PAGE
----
There’s a line in A Moveable Feast that has always stayed with me. Written at the end of his life about his early years in Paris, Hemingway reflects on his first marriage to Hadley Richardson, saying, “When I saw my wife again standing by the tracks as the train came in by the piled logs at the station, I wished I had died before I ever loved anyone but her.” Of course, when he saw his wife standing by the tracks, he’d already started up with the soon-to-be second Mrs. Hemingway, and when he wrote the memoir, he was on wife number four. Still, I’ve always found that line—and the way he writes about those days with such tenderness—to be so telling of his feelings for Hadley. It should come as no surprise, then, how much I love Paula McLain’s novel of Ernest and Hadley’s courtship and marriage, The Paris Wife. Hemingway Week wouldn’t be complete if I didn’t take a moment to gush about it.
The Paris Wife dives into the life of Hadley, who at twenty-eight considers herself a spinster (gotta love the 1920s!) until she meets the young and handsome Ernest Hemingway in Chicago. A twenty-one-year-old war hero with hopes of becoming a great writer, Hemingway sweeps Hadley into a whirlwind courtship that sees them married within the year. Soon, the newlyweds find themselves living in Paris as members of the “Lost Generation,” surrounded by a way of life starkly different from their Midwestern roots. While fiercely in love, the odds are stacked against the Hemingways as Ernest strives to start his career in a circle fueled with flowing liquor, raucous escapades, and casual infidelities. And then along comes Pauline Pfeiffer, who cozies up to Hadley as a dear friend, all the while keeping her eye on Ernest and making herself a permanent, destructive place in the marriage.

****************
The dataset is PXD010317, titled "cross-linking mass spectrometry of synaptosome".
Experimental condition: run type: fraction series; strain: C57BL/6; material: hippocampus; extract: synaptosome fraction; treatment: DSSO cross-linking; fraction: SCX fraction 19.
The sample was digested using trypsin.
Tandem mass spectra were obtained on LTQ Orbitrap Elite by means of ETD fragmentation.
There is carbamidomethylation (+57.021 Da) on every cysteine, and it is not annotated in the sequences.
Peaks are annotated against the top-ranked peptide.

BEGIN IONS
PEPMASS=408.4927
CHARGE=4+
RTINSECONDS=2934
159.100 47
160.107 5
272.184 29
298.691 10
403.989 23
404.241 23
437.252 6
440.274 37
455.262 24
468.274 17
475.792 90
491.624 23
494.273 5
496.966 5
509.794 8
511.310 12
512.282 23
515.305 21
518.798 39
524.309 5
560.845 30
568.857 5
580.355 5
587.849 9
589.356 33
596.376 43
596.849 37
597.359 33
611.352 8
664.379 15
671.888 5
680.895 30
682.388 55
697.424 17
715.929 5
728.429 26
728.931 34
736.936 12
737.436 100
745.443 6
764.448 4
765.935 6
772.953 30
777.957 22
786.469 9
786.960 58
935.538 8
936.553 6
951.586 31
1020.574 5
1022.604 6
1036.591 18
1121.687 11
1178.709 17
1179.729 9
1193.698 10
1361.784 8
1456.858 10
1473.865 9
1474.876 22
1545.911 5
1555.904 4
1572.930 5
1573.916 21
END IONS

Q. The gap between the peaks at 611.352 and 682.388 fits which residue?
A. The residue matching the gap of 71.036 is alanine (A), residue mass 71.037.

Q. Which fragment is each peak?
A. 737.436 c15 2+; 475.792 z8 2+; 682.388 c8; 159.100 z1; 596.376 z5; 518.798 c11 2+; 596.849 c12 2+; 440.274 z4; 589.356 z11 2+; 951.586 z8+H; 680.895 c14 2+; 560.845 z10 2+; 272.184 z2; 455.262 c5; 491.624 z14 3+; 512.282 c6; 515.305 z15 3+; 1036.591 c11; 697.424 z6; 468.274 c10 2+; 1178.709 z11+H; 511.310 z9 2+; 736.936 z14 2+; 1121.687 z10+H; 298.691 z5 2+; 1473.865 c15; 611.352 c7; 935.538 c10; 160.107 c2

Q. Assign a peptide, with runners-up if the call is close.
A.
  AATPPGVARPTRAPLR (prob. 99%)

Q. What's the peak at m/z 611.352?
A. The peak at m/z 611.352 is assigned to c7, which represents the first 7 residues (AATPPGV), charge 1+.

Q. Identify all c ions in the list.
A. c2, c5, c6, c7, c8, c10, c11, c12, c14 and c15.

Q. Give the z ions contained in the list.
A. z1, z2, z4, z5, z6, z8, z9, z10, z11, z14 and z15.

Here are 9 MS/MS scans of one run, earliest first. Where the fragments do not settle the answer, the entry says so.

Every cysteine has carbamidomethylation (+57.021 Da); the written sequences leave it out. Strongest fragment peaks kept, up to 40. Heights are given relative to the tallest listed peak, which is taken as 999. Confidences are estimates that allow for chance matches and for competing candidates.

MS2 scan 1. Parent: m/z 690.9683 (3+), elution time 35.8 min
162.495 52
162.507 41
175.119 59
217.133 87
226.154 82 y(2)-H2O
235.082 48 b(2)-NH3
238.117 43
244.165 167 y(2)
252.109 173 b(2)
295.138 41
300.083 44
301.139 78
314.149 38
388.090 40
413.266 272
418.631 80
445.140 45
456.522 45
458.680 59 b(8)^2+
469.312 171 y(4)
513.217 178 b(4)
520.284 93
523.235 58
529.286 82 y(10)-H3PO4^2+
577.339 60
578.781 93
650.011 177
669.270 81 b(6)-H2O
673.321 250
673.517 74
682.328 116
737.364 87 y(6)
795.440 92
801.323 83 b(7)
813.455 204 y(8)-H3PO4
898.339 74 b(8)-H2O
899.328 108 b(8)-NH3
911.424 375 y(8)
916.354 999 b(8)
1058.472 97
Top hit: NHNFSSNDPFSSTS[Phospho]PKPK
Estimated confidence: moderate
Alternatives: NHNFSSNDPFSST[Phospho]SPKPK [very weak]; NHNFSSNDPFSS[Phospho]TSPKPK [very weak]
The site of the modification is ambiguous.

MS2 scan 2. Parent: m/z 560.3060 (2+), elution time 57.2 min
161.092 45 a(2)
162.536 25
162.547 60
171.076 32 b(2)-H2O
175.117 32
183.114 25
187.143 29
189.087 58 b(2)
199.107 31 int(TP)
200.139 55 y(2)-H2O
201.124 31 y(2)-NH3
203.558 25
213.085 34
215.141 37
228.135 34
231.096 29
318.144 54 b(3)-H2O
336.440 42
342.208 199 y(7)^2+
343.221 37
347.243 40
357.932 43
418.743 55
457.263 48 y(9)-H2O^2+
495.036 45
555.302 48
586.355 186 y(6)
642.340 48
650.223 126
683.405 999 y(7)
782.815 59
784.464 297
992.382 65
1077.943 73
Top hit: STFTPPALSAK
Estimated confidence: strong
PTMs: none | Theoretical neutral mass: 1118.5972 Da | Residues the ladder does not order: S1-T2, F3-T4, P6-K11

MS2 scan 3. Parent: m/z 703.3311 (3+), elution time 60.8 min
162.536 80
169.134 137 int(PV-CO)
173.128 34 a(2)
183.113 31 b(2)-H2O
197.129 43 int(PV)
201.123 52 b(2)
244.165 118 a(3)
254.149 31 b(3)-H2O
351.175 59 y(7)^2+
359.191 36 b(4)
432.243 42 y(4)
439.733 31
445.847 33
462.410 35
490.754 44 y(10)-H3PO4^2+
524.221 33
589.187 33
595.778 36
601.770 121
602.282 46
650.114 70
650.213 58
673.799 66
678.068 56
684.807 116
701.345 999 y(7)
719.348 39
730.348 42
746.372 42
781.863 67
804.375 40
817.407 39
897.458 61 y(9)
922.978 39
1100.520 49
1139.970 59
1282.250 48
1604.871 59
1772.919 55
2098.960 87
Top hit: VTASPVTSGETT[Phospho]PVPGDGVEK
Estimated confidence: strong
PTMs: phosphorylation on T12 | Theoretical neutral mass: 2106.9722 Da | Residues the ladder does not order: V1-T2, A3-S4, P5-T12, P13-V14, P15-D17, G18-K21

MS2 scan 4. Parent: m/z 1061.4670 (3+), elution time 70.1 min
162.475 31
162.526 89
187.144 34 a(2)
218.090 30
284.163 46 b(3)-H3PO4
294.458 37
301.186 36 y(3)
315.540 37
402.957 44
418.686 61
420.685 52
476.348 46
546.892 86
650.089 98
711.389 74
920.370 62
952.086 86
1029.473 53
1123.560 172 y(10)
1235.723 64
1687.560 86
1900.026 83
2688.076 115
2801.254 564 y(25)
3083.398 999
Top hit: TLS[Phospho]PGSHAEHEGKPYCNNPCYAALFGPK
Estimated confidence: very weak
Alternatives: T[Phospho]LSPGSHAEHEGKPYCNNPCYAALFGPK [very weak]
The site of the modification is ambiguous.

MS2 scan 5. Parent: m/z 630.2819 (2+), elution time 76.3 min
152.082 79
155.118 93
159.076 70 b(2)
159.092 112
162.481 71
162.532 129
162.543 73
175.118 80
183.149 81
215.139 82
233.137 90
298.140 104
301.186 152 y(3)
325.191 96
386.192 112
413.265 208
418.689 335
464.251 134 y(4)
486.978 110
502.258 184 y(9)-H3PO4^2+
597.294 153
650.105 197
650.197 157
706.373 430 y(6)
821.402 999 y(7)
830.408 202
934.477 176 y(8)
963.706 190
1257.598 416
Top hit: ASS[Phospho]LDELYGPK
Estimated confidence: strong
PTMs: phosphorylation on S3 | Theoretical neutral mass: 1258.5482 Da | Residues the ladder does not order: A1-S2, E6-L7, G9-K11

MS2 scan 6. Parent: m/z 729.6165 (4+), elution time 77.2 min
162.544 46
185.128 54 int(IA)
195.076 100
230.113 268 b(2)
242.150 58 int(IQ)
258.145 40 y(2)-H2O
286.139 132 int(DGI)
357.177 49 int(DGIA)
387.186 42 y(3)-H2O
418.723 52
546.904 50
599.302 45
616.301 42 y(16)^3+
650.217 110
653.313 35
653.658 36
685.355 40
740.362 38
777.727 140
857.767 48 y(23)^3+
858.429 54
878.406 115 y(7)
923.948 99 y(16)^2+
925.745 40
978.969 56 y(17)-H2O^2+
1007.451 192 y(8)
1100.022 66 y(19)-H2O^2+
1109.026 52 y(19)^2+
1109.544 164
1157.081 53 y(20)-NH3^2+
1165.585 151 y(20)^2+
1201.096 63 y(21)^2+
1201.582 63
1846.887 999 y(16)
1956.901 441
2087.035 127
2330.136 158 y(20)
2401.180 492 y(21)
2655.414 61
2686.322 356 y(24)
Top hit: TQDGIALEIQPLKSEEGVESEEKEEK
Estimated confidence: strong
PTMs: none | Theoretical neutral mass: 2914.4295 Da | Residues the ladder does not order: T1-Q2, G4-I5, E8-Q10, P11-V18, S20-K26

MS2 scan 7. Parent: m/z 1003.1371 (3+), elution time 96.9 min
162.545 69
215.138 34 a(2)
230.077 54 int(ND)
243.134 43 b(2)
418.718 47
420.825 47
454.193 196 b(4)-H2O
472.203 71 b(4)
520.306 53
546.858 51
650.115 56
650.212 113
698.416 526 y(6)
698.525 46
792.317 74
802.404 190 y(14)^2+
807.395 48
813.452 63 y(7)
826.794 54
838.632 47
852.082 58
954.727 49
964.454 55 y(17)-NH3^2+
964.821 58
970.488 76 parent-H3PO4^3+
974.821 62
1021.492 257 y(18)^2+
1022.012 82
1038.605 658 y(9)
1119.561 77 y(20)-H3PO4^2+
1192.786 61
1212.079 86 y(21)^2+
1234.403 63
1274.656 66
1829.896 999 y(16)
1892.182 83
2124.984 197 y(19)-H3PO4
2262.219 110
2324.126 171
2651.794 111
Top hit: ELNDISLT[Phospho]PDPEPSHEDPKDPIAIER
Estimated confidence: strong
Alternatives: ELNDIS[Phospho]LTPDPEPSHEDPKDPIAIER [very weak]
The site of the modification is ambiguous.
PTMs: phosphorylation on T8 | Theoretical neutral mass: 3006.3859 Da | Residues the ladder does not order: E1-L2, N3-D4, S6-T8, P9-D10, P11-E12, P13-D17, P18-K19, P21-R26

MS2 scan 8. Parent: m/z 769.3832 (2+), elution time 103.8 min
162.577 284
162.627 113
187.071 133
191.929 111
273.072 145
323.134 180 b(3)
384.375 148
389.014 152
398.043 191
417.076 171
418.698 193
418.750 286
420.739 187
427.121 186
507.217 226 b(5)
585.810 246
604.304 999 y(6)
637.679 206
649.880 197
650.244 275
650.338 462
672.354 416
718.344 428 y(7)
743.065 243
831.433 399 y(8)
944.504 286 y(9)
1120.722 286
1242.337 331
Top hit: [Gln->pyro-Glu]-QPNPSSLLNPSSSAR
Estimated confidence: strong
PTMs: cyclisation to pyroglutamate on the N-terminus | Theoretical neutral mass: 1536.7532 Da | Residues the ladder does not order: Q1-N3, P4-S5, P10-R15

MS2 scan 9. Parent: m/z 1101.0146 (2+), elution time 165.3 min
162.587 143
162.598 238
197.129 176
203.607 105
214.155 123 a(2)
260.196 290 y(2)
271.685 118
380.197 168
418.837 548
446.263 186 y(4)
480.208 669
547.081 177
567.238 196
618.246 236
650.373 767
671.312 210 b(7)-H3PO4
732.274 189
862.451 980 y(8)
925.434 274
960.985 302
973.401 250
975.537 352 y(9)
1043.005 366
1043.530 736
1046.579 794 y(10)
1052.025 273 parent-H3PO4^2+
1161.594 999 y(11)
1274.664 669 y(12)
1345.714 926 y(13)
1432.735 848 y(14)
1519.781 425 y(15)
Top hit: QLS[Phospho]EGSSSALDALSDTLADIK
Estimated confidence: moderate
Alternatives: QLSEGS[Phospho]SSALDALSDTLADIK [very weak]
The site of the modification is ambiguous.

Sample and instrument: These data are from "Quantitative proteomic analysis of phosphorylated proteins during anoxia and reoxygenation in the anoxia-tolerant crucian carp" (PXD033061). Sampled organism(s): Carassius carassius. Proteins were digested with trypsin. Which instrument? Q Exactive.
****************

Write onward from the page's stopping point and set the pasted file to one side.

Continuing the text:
The beauty of the Hemingways’ time in Paris is that they were just two people in love, suddenly immersed in an extraordinary life. Hemingway was not yet Ernest Hemingway: Acclaimed Writer, but Ernest Hemingway: Young Man with a Head Full of Dreams. The beauty of The Paris Wife is that it captures all of that, and it gives Hadley a voice. Through this richly told novel, we can see just why they fell in love with each other, and how deeply. We get caught up in the excitement of this young husband and father on the verge of something great, feel the thrill of rubbing elbows with the Fitzgeralds and Ezra Pound, and experience the utter angst and heartbreak of watching a marriage founded on love all fall apart. Paula McLain does an outstanding job of reminding us that these two people at the center of so much fame and history and a notoriously dissolved marriage are just that—two people. The Paris Wife is a love story that we know will not end with a happily-ever-after for the couple, but one that is engrossing, emotional, and beautiful just the same.
We’ve heard so much about Hemingway, his life, and his marriages, but The Paris Wife opens the doors with a fresh perspective, blending research and imagination to create a compelling inside look that’s impossible to put down. If you haven’t read this novel, you’re in for a wonderful treat. If you have read it, it’s the kind of book that only gets better with time.